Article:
A recently published video appears to show the head of Guatemala's penitentiary system negotiating with gang leaders in a maximum-security prison, a stark reminder of how much authority the state has ceded to criminals behind bars.
Guatevisión published a video on May 4 that was allegedly recorded during a November 2016 security check at the Fraijanes maximum-security prison.
In the video, several masked men can be seen speaking with alleged leaders of the Barrio 18 gang, whose faces are uncovered. According to the news outlet, one of the masked men is Nicolás García, the director of Guatemala's penitentiary system.
SEE ALSO: Guatemala News and Profiles
In the recording, the man identified as García can be heard reprimanding his interlocutors for the escape of four other gang leaders from the prison.
"You have had your space, but you haven't known how to use it," the masked figure says in reference to the incident.
In a remarkable display of the control the gang maintains behind prison walls, one portion of the video shows two of the alleged gang leaders opening locks on prison gates to allow security elements to enter and conduct their search.
"Look, I need you to open all the spaces," an officer tells two alleged gang leaders.
"Yeah, yeah, yeah. No problem," one replies.
SEE ALSO: Barrio 18 News and Profile
Citing an anonymous source close to the case, Guatevisión reported that there were no alterations or apparent breaches of the security perimeter that could explain the flight of the four gang members, suggesting that prison guards simply allowed the inmates to walk out the door.
At one point, the gang leaders can be heard threatening García, warning that innocent people would die in the event that authorities carried out transfers of prisoners from the Fraijanes prison.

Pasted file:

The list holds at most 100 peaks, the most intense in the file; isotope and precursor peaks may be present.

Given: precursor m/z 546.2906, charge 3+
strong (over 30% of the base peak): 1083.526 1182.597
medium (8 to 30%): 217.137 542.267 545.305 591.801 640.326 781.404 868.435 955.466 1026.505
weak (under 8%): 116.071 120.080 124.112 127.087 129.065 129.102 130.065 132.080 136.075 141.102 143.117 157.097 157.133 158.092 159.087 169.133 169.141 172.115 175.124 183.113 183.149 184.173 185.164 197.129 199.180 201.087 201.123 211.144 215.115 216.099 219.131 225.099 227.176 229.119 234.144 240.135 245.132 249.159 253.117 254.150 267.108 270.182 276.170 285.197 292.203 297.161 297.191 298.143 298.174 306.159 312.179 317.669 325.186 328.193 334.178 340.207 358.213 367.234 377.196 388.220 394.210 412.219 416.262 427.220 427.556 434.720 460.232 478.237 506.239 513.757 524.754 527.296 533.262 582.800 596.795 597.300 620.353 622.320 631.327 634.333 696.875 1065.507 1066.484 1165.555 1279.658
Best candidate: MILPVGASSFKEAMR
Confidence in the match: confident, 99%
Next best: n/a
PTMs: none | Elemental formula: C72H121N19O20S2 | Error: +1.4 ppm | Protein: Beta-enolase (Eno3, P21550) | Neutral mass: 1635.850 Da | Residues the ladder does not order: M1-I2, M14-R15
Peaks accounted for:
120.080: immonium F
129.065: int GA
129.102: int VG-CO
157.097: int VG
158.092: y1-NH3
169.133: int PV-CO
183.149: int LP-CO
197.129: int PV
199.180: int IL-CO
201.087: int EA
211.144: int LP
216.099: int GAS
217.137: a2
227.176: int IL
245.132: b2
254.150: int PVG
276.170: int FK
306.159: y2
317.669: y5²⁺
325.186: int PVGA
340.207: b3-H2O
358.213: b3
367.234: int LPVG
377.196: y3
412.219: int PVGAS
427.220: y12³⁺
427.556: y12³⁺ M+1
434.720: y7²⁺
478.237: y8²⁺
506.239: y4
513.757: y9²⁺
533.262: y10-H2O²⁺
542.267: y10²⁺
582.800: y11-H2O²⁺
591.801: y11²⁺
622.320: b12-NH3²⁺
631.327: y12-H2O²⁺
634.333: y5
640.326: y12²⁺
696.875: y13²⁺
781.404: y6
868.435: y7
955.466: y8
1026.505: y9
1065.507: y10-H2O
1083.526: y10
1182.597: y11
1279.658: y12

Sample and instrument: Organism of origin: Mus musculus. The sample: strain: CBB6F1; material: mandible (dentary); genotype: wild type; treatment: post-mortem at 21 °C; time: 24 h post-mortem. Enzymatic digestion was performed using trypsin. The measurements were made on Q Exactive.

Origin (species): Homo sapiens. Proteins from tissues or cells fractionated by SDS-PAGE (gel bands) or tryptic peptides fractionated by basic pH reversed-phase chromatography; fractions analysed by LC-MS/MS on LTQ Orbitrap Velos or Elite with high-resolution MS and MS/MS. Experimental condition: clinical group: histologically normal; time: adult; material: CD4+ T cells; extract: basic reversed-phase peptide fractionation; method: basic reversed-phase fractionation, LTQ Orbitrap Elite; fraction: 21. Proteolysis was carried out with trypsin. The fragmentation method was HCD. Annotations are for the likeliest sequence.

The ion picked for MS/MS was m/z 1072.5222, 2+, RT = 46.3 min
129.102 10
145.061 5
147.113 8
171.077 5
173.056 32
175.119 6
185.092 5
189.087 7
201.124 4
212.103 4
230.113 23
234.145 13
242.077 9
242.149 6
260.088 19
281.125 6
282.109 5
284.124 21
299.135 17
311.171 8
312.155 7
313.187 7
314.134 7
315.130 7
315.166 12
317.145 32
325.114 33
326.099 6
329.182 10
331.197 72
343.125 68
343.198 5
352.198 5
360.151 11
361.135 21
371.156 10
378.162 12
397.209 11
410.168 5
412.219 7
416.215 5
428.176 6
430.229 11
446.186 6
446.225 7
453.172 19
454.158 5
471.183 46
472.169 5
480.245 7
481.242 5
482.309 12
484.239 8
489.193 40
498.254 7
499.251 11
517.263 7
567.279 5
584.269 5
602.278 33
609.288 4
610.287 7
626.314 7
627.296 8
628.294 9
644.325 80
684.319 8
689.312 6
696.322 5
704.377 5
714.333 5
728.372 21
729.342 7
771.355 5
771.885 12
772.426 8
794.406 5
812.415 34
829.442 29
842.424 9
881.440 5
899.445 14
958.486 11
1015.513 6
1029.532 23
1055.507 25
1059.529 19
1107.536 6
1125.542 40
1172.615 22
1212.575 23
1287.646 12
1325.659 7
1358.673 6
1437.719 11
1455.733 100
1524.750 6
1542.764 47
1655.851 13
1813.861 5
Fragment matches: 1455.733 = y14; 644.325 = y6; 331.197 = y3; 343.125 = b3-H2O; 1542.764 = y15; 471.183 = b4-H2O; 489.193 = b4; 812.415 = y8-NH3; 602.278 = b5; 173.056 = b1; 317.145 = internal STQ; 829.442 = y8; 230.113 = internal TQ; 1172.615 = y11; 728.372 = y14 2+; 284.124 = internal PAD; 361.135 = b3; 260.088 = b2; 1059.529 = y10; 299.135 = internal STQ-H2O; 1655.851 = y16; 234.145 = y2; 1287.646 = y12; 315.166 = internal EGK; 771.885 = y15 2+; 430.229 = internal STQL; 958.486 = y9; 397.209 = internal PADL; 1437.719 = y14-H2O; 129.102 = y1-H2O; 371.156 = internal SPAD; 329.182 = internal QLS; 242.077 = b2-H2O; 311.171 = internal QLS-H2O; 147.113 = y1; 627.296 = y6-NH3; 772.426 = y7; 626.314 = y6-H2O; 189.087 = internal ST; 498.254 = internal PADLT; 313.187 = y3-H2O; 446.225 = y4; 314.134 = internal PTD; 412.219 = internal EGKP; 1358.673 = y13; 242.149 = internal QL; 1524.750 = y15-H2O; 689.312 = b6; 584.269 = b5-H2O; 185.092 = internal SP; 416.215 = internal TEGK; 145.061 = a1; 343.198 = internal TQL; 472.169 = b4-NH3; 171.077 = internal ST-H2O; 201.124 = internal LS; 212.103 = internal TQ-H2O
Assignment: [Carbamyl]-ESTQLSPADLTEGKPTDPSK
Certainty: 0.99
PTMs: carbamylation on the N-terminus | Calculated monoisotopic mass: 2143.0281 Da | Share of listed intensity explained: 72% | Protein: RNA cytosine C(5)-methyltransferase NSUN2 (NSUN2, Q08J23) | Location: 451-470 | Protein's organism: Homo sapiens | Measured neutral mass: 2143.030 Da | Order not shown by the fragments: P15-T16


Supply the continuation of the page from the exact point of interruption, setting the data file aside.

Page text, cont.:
As shown in a separate video from Guatevisión, this threat was explicitly reiterated by one of the leaders, Rudy Francisco Alfaro, alias "El Smurf," during the February 2017 transfer of him and other gang members to the Escuintla maximum-security facility. The prison, nicknamed "El Infiernito" (Little Hell), is reportedly considered by inmates as one of the prisons with the worst incarceration conditions.
Two months after the transfer, on April 22, the temporary director of the Escuintla prison, José Pérez, was shot dead by several armed men in broad daylight in the middle of a public park. According to Guatevisión, Pérez was murdered for having refused to let inmates have electrical appliances, despite approval from García.
(Video courtesy of Guatevisión)
InSight Crime Analysis
If the masked individual conversing with the gang leaders is indeed the director of Guatemala's penitentiary system as reported, this incident clearly demonstrates the government's failure to assert control over the Fraijanes prison and the incarcerated Barrio 18 members. Similarly, the episode where gang leaders can be seen voluntarily unlocking the gates to allow the security check offers perhaps the clearest illustration of the authorities' lack of control over what goes on behind bars.
Guatemala's prison system, however, is not unique in Latin America. Many countries' penetentiaries suffer from overcrowding and control by criminal groups.
Coincidently, the recording from Guatemala is reminiscent of a recent video that came out of Venezuela earlier this week, in which the South American country's prisons minister admitted to having been called directly by inmates in the middle of the night. In a striking confession during the television interview, Minister Iris Varela explained that the prisoners had called to complain about a violent riot, and that she eventually told them to take matters into their own hands.